Eating food fast can have its advantages for our pets, say for example when they are hungry and just want to chow down so they can get back to playing. But many pets regularly eat their food too fast, not just when they want to get back to playing. Chowing down too rapidly could actually be a serious problem for some pets.

The Risks


When the proper time to chew is not taken, the risk of choking and getting kibble lodged in their throat increases for both dogs and cats.


When food is inhaled quickly, assuming the risk of choking was averted, the kibble enters the stomach in an unbroken down form. This increases the likelihood that the stomach will reject the food, and it will end up being vomited on your floor.

Gastric Dilation Volvulus (aka GDV).

This is hands down the most serious risk to eating too fast, and really only affects dogs. GDV, better known as “bloat”, happens when a dog ingests air as they eat too rapidly, and then the stomach expands and twists causing an obstruction. This condition is life-threatening. Dogs that are at most risk for “bloat” are the large breed dogs such as Great Danes, and bigger dogs with deep chests. It is also a known fact based upon research that dogs which eat fast are 5 times more likely to “bloat” compared to dogs who do not eat fast.

So how do we slow them down? Below are some things you can try with your pup or kitty to slow down the eating time and lower the risk of issues mentioned above.

How to slow a fast eater? nnnnnnnnn Classroom, dog class, dog wellness

1. Start by talking to your vet.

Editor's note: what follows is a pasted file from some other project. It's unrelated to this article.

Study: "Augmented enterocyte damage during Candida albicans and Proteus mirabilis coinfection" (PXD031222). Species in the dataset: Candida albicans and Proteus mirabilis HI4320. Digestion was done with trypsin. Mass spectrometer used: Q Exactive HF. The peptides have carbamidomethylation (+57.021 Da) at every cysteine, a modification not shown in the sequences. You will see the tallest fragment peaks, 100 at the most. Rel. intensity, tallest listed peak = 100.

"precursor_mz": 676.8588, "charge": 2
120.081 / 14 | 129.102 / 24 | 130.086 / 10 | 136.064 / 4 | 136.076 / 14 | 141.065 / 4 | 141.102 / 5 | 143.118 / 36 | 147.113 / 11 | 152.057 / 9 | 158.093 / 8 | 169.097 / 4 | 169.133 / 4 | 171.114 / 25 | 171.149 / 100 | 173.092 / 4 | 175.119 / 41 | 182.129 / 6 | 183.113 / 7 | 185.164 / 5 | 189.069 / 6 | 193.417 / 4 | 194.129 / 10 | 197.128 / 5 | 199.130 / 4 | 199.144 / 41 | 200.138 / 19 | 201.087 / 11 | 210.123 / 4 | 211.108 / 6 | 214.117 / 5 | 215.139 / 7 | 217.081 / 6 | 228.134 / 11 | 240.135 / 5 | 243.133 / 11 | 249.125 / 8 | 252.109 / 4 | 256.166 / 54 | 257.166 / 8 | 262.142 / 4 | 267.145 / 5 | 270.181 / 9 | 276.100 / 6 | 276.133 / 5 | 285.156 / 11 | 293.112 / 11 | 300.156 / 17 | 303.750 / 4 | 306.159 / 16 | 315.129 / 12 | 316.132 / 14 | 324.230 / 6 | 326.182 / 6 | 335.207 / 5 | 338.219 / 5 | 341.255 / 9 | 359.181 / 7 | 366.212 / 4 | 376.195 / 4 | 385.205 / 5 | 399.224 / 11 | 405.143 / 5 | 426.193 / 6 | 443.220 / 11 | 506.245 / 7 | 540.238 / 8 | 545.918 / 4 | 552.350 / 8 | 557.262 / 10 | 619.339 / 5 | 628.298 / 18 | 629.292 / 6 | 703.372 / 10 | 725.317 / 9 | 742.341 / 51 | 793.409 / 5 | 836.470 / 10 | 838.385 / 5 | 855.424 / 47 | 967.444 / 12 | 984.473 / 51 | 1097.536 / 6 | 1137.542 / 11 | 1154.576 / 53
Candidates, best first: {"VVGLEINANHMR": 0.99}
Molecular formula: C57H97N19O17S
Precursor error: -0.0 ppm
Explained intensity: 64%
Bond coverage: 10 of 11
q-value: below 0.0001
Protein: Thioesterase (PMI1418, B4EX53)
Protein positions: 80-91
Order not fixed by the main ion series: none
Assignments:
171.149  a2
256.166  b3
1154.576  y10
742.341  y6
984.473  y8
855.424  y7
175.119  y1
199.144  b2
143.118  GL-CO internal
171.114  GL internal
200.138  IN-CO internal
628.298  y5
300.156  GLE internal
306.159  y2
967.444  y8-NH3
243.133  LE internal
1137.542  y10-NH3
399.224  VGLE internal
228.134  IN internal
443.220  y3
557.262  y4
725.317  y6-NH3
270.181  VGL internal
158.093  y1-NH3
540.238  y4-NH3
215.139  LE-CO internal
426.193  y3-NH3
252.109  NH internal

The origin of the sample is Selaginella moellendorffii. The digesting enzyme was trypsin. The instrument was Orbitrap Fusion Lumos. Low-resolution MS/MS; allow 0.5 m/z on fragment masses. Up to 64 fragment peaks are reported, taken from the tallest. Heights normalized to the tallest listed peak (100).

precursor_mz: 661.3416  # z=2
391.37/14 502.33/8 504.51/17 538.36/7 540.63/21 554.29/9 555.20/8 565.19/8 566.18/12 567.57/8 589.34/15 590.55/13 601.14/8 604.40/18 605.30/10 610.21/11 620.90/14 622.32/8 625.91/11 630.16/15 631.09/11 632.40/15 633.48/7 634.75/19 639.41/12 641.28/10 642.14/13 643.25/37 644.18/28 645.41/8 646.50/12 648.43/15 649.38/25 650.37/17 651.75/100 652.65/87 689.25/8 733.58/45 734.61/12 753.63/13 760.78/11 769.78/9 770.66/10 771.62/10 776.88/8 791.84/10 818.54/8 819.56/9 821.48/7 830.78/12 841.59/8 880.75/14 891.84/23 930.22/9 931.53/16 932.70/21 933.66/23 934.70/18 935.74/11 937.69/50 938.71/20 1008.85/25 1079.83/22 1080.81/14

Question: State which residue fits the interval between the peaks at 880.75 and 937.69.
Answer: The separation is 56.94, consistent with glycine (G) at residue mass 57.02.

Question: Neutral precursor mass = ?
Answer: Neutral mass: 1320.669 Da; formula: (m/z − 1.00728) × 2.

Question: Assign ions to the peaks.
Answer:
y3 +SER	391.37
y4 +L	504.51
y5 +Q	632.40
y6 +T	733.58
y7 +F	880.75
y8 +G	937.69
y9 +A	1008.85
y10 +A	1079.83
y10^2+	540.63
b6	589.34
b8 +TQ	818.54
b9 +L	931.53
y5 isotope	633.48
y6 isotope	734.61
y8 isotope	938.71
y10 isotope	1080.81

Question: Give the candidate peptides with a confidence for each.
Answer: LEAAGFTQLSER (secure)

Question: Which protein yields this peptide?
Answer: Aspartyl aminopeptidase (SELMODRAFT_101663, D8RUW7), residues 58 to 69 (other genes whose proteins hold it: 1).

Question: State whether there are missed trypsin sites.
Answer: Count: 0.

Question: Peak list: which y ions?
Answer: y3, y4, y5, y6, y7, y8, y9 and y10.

Rule out any parasites and ensure that they are getting the nutrition they need. If your pet isn’t getting the proper nutrition, you can begin introducing wholesome raw foods for optimum nutrition. A diet using quality human-grade ingredients provides your pet with the vitamins, minerals, and quality protein they need to stay healthy. Even if you’re only mixing a portion of raw food into your pet’s meal, some raw is better than no raw.

2.Use a slow feeder bowl.

As natural predators, cats and dogs have an instinct to hunt for their food. Slow-feeder bowls are made for the purpose of forcing dogs and cats to slow down when they eat. Instead of being a regular bowl with a smooth interior surface, slow-feeders look more like a 3-D maze. By spreading out the surface area your pet eats from, it can help to slow down the ingestion time for some pets.

3.Use Puzzle Toys.

Put a ball or oy in the bowl with their food. This obstruction in the bowl will make your pet work around it and take small bites due to a constricted space. Just make sure whatever object you put in the bowl isn’t easily swallowed. These puzzle toys can be used for meal times or just during snack or treat times.

4. Feed Smaller More Frequent Meals.

Eating fast isn’t as much of an issue for the risks mentioned above when only small amounts are eaten, even if they are eaten fast. So, instead of feeding your pet big meals once or twice a day, break it up and feed them smaller meals more frequently throughout the day.

5.Use a Snuffle Mat.

A snuffle mat is a feeding mat made of fabric or synthetic strips that mimic foraging instincts, and it causes pets to work and search around for their food, ultimately slowing down their ingestion time. All that is required is for you to sprinkle their food around the mat before allowing them to start foraging for their food. Every so often, the mat can be easily cleaned by tossing it into the washer.

6. Hand Feed.

It does wonders for dogs that need to learn to eat more slowly. To do it, hold on to your dog’s food bowl and let them eat small amounts of food from your hand. Make sure they have time to chew thoroughly before offering up the next handful. Don’t offer your dog food when they’re barking, pawing at your hand, or whining. Wait until they’re sitting politely to reinforce the idea that good behavior gets them what they want.

Help your pet enjoy their meal at a healthier pace with these tips.